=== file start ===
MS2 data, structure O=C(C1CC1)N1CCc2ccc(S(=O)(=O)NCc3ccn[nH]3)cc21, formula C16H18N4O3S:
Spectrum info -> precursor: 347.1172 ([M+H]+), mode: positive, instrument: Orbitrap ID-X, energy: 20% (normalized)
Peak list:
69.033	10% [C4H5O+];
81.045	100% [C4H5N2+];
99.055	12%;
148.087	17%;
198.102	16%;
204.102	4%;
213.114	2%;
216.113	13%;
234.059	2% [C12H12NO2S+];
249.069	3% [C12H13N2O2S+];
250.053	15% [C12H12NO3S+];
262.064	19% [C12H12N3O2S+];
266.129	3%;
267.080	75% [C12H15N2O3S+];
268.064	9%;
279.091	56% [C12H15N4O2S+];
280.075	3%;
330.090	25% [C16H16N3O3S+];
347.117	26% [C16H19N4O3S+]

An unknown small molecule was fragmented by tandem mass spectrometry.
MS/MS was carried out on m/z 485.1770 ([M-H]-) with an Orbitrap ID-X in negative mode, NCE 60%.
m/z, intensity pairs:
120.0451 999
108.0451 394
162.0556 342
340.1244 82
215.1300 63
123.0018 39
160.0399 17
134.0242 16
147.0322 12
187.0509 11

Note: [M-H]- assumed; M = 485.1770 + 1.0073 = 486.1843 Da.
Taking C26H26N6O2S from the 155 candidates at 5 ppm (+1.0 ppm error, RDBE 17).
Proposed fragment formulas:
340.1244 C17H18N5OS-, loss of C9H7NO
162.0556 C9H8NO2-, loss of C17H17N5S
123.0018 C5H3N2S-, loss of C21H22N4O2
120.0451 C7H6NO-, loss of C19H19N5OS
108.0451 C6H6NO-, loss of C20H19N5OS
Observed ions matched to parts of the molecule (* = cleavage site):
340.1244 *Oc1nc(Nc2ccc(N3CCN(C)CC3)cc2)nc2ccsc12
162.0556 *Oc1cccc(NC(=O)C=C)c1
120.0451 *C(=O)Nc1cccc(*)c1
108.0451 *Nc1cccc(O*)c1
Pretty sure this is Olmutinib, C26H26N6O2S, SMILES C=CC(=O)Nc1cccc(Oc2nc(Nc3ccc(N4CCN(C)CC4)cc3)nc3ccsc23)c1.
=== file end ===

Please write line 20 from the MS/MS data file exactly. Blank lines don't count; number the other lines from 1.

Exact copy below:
280.075	3%;